Danielle’s rethink of the whole goal setting process in her new Desire Map program took me in a new direction. I haven’t purchased the program yet, but the information she has shared on her blog and in interviews has been helpful already. Danielle realized that connecting with how she wanted to feel moved her more than goals. She found that her Core Desired Feelings were a truer compass than the goals; that accomplishing the goals were not true endpoints. The Core Desired Feelings (CDFs) were what she truly wanted.
I reflected on this as I made my way through my weekly journal summaries and decided I wanted to include Core Desired Feelings as part of my process.
My Core Desired Feelings:
This made me ask, what activities and conditions give rise to my core desired feelings?
How many goals are workable?
When I think about how many goals I can commit to each year I take into account how things went the previous year (what took more time and/or more effort than anticipated), and see if there are there still “live” items from last year.
In September I wrote about finding power for a strong finish in relation to achieving your goals for the year. There were four out of nine goals that I hadn’t yet achieved. They were:
- Completing Story is a State of Mind Sarah Selecky’s writing course
- Completing the first draft of my novel
- Publishing an article or story
- Restarting my exercise routine
I wasn’t able to complete them in 2012. Two of them I can simply transfer to my 2013 list: complete the first draft of the novel and complete Story is a State of Mind.The other two I will revise: discover how to share my fiction, poetry and essays and maintain my exercise routine.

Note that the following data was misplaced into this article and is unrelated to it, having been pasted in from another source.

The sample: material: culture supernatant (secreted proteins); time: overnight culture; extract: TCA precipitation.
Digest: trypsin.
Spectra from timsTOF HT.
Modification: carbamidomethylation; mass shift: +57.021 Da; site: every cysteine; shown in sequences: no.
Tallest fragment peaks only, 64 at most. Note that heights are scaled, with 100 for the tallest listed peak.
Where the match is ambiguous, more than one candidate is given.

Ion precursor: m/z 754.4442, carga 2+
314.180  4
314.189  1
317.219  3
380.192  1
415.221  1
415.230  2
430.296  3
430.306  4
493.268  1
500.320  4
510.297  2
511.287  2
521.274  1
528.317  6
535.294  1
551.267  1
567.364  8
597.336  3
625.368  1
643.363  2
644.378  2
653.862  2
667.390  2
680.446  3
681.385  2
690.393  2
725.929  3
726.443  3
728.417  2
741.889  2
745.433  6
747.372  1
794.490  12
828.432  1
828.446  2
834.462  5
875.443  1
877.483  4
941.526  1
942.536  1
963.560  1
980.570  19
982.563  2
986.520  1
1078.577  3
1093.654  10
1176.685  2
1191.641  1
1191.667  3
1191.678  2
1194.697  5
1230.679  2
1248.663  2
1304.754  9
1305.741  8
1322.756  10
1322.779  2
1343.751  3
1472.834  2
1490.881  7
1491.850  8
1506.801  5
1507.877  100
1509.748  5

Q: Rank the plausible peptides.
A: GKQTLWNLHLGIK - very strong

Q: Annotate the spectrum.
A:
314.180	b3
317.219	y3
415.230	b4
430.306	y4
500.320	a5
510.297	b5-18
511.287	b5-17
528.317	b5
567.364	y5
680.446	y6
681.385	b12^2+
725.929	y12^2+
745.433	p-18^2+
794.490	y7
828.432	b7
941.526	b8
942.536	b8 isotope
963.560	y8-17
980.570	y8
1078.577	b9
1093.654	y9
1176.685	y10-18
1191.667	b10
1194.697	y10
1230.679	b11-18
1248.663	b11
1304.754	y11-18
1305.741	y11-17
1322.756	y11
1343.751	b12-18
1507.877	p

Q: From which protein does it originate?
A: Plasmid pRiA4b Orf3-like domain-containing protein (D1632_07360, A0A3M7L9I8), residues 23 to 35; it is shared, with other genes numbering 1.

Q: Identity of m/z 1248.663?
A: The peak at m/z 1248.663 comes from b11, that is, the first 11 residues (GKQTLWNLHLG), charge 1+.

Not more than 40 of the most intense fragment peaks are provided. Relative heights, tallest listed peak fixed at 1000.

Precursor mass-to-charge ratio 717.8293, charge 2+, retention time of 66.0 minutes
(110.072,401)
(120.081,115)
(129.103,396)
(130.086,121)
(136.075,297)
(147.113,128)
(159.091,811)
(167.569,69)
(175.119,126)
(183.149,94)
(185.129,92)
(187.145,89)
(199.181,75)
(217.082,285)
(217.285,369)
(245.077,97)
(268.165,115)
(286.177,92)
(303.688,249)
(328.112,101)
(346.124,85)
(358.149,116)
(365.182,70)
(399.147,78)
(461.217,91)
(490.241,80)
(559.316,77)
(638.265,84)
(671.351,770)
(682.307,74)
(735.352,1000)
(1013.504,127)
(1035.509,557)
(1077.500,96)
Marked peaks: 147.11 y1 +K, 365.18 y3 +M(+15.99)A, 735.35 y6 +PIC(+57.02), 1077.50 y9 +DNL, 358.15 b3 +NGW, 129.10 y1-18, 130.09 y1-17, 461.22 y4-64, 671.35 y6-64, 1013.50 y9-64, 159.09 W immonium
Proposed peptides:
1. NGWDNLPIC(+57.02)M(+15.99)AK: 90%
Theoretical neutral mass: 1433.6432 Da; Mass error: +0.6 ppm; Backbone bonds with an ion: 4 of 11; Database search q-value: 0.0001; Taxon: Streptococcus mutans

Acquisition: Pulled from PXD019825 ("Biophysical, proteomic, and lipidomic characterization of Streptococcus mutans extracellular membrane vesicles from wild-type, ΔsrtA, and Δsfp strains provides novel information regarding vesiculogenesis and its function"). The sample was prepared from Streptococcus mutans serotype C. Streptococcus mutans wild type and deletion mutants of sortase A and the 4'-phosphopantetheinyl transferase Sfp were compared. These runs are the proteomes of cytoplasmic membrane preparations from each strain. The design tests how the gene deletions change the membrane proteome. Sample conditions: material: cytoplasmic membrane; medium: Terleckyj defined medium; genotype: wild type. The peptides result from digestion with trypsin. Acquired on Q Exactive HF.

I like Danielle’s five areas because, for me, they are bigger than the role-based approach. Often my role-related goals spring from “should-dos” rather than being more deeply connected to what my soul is calling me to do. It’s also easier for me to keep the list manageable.
When I began doing regular yearly goal setting I did a Top Ten list, but now I tend to work with five to eight goals. It’s finding the balance between challenging and overwhelming, between stretch and stasis. Which goals, if accomplished, will make a real difference to you? Try those even if there are only three or four.
As I wrote this I realized that this post reflects my creative process. I like lots of things to sort through. I am intrigued by the complex but love essence. I start with more and distill to essence. As I choose what to keep and what to discard I learn more about myself. This messy approach may not work for you;, but in case you love more information, I’ve included links to some of the blogs that I’ve found interesting that discussed this whole end-of-year review and intention setting cycle.
Meadow DeVor 13Things for 2013 (an anti-New Year’s resolutions list)
Jennifer Loudon Urges us to take all of January to reflect and develop our intentions for the year.
May you be inspired to find the wishes that are horses you can ride to your most successful year. Blessings for the journey.
Join the discussion: How do you set goals, if you do? How do you work without goals, if you don’t set them?